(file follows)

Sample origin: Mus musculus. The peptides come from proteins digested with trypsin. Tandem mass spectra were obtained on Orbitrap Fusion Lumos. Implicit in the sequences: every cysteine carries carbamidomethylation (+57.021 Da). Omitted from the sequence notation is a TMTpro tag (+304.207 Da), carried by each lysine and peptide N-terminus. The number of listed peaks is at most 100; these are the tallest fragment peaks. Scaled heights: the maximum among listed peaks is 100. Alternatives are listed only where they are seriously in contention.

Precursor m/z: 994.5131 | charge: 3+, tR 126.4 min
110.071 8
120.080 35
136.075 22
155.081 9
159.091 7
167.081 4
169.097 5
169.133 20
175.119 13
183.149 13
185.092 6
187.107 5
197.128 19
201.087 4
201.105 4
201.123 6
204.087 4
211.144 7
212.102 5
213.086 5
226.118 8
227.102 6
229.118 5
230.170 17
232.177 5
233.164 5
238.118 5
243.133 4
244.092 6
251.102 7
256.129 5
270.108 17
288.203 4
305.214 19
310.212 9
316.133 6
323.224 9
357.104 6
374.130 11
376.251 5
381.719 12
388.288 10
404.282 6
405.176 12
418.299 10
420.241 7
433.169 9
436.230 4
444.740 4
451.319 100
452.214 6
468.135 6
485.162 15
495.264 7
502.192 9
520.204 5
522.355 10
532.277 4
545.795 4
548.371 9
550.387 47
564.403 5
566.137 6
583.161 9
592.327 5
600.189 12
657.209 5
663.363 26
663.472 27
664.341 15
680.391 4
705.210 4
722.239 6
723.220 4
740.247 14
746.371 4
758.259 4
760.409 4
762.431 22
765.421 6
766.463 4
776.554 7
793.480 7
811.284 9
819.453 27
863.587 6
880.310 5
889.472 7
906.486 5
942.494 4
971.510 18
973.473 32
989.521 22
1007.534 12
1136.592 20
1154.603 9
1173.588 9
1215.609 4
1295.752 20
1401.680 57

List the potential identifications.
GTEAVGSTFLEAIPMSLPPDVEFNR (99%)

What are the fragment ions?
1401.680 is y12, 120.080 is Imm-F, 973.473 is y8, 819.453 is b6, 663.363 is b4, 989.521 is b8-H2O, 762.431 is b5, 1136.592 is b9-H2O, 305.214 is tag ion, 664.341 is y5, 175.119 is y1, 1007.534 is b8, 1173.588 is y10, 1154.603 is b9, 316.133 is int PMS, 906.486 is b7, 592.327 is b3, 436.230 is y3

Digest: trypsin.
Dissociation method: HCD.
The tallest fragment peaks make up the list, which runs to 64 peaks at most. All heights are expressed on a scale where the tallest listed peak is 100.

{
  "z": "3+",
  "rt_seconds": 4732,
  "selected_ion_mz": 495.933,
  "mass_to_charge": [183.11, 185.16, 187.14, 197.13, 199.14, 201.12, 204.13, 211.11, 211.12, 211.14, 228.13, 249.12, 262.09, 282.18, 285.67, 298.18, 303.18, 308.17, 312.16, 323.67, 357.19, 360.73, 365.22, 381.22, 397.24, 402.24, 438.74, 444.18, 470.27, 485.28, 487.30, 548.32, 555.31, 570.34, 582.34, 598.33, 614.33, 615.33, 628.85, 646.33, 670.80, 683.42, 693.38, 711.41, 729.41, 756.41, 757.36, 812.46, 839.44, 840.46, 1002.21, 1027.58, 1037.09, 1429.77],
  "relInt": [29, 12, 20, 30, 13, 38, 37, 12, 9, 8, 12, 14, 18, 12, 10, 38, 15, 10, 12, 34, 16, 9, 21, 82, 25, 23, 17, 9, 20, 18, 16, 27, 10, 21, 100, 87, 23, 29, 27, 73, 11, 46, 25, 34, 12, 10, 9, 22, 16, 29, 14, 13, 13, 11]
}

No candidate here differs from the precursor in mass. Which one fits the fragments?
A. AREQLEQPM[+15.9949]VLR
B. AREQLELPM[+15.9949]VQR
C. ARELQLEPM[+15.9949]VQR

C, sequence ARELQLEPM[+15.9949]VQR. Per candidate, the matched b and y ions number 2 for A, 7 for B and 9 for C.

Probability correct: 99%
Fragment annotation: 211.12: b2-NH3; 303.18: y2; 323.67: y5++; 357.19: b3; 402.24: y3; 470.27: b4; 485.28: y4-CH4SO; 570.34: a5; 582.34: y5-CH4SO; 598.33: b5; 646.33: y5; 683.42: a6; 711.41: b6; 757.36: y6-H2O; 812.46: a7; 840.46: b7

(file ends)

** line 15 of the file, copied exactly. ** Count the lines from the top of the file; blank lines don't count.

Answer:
197.128 19